AbstractThe work presented in this dissertation is a step towards effectively incorporating contextual knowledge in the task of semantic segmentation. To date, the use of context has been confined to the genre of the scene with a few exceptions in the field. Research has been directed towards enhancing appearance descriptors. While this is unarguably important, recent studies show that computer vision has reached a near-human level of performance in relying on these descriptors when objects have stable distinctive surface properties and in proper imaging conditions. When these conditions are not met, humans exploit their knowledge about the intrinsic geometric layout of the scene to make local decisions. Computer vision lags behind when it comes to this asset. For this reason, we aim to bridge the gap by presenting algorithms for semantic segmentation of building facades making use of scene topological aspects.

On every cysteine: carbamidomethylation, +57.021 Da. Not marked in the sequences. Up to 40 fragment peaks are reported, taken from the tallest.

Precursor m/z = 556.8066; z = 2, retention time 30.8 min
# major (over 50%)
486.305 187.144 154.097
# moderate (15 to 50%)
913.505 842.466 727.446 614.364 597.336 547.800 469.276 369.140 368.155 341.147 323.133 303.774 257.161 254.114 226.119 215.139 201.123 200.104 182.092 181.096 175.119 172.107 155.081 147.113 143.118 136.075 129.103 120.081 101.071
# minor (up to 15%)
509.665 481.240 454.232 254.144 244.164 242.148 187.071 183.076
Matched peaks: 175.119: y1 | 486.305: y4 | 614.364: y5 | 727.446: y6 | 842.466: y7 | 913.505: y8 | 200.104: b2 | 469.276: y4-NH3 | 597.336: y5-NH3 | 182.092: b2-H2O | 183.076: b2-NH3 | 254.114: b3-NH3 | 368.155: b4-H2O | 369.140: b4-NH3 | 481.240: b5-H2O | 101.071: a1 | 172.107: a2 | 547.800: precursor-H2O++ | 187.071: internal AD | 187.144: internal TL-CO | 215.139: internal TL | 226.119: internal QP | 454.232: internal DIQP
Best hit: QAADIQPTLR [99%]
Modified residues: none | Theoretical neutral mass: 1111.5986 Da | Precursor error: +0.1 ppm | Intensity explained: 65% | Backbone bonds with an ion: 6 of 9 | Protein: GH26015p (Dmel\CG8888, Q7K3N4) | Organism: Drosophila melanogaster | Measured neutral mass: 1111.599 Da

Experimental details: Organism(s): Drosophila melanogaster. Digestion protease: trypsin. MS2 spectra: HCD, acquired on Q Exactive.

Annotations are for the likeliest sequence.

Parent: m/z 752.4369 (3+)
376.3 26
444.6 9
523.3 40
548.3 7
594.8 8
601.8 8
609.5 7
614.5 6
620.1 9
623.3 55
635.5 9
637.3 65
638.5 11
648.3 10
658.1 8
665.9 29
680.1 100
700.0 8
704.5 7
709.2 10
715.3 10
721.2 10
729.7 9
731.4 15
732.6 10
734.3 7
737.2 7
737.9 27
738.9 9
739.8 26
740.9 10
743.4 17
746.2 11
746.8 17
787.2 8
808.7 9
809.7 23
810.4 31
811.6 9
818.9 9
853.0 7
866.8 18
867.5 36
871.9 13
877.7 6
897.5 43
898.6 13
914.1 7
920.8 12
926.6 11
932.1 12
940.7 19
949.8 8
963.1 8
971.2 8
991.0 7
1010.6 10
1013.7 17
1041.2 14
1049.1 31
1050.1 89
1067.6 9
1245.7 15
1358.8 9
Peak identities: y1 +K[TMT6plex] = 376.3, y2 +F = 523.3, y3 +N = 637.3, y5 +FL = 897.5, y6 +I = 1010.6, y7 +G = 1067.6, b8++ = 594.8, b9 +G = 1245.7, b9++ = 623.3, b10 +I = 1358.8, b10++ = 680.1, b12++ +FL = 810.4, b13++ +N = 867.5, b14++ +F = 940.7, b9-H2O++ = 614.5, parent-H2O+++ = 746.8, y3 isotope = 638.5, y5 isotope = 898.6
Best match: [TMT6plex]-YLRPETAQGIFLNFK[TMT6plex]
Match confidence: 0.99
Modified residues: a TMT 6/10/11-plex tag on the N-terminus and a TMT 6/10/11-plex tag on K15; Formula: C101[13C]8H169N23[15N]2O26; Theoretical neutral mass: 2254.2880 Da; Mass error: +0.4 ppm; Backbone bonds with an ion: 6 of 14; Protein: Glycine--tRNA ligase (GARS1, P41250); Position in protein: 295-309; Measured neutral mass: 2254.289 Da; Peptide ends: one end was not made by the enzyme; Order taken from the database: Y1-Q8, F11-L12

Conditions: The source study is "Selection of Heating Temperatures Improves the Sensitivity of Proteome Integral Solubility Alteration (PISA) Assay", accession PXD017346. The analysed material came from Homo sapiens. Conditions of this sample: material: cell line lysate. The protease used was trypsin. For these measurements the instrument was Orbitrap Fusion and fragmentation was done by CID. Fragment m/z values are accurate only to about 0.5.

We provide a classification scheme to carry out segmentation and recognition simultaneously.The algorithm is able to solve a single optimization function and yield a semantic interpretation of facades, relying on the modeling power of probabilistic graphs and efficient discrete combinatorial optimization tools.
We tackle the same problem of semantic facade segmentation with the neural network approach.We attain accuracy figures that are on-par with the state-of-the-art in a fully automated pipeline.Starting from pixelwise classifications obtained via Convolutional Neural Networks (CNN). These are then structurally validated through a cascade of Restricted Boltzmann Machines (RBM) and Multi-Layer Perceptron (MLP) that regenerates the most likely layout.
In the domain of architectural modeling, there is geometric multi-model fitting. We introduce a novel guided sampling algorithm based on Minimum Spanning Trees (MST), which surpasses other propagation techniques in terms of robustness to noise. We make a number of additional contributions such as measure of model deviation which captures variations among fitted models.
|Date of Award||2017|
|Supervisor||George Vogiatzis (Supervisor) & Ian T. Nabney (Supervisor)|
- geometric model fitting
- deep learning
- contextual image partitioning